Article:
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Integrating with Law of Cos

  1. Nov 6, 2011 #1
    I hope I am posting this in the correct area. This is not specificly a homework question, but something that keeps stumping me on numerous Electrostatic problems.

    When attempting to Intigrate for finding the electric field or potential, I frequently end up with an integral over the form ∫∫∫ [itex]r^{2}[/itex] / ( [itex]r^{2}[/itex] + [itex]b^{2}[/itex] - 2rb cosθ) dr sinθ dθ dΦ

    I was wondering if there is some sort of method the integrate this that I seem to be missing. A basic U sub doesn't work, and I can't get Integration by parts to do anything but make it worse. I have never been very good at remembering the trig tricks to integration so I was really hoping someone could help me out here. I am lost, and this is costing me lots of points on homeworks and tests.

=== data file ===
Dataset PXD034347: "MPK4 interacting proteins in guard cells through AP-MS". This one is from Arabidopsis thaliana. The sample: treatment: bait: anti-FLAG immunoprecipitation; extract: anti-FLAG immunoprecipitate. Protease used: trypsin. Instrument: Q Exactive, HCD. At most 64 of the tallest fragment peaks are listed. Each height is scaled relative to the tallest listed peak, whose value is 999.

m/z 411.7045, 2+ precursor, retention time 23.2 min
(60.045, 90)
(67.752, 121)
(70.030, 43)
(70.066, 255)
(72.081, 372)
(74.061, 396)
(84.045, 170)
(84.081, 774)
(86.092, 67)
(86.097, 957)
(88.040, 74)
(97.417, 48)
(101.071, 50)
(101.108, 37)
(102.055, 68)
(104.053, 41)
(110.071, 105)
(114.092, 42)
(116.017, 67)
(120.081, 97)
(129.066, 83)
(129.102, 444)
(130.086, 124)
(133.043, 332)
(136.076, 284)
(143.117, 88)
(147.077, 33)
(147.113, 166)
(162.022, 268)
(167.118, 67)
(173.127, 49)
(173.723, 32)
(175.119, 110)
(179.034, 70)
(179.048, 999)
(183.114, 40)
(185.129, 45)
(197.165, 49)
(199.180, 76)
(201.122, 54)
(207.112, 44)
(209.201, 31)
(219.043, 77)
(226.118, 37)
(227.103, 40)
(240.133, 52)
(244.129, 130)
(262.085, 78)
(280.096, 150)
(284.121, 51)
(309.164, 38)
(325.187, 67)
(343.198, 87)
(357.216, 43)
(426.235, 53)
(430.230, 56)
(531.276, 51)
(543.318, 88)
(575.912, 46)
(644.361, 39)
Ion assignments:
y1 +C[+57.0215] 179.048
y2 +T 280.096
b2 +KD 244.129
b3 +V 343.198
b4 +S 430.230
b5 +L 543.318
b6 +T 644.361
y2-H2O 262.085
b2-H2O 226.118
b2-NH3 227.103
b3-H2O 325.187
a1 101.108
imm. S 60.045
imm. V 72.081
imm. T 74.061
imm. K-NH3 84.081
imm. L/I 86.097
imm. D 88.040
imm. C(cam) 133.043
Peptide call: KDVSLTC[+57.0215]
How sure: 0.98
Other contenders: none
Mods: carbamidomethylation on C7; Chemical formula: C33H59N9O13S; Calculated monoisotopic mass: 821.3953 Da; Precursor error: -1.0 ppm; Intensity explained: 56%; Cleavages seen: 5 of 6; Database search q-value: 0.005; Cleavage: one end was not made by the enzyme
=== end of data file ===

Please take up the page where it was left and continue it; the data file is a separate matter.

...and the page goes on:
Thanks in advance.
     
    Last edited: Nov 6, 2011
  2. jcsd
  3. Nov 6, 2011 #2
    Also after being stumped for days, I am pretty sure that the way the law of cosines is layed out... that cosθ is equivelent to Adjasent / Hyp = b/r which would simplify the entire denominator to a simple [itex]r^{2}[/itex] - [itex]b^{2}[/itex]

    This look at all correct? I have added a picture so you can see the layout

    stuff.jpg
     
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